She observes the changes in her mother and lovingly describes her slow-moving walk, as she returns home from her day's work - "there was a beauty in that end-of-day walk home".
One day, without explanation, the mother does not return, the father becomes more of a parent - and the reader is left to connect the dots.
Moving Forward, by Lauri Kubuitsile, is set in Botswana, and juxtaposes childhood dreams and the looming realities of adult life. It explores the stark choices facing Bonolo on his 18th birthday, which is also the anniversary of his brother's death, two years previously, in a coal-mining accident.
Excruciating family tensions are central to Table Manners, by the Kenyan writer BM Kunga.
Chege subjects his family to an ordeal by etiquette as they prepare for a dinner party. For Chege, "image was everything": he is determined to impress his boss, and deeply ashamed of anything that might betray his wife's (or her mother's) village background.
Table etiquette (and the need to quieten a crying baby) are the focus of the tensions that lead to an extreme act, one that shatters the fa?ade of the "happy family" that Chege has been at such pains to cultivate. This is a finely observed study of a woman in extremis.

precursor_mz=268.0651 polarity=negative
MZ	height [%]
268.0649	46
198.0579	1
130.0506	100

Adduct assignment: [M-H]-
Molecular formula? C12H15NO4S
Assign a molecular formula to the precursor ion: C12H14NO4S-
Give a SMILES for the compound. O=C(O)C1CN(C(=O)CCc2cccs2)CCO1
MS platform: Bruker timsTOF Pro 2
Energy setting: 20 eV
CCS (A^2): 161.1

Rehana Rossouw's nuanced story, African Violet, explores, via Lerato's engaging first-person narrative the rather unusual relationship that develops between two women living in a high-security complex in Joburg.
Lerato's new home is "a world away" from the Soweto street where she grew up, and another gulf seems to divide her from her neighbour, Dorothy. Dorothy seems rather "weird", never sets foot outside her apartment, and may (or may not) be a racist. A surprising discovery leads to an unexpected conclusion and forces Lerato to reassess her responses to Dorothy. It makes for an unusual and rather disturbing story.
Anger or indignation are not the keynotes of this collection of stories. They avoid dealing in stereotypes or clichés; instead they offer sustained explorations of a variety of recognisable situations. Rather than directly challenging their readers, these stories draw us into their imagined worlds. And they remind us again of the importance of the short story as a genre of African writing.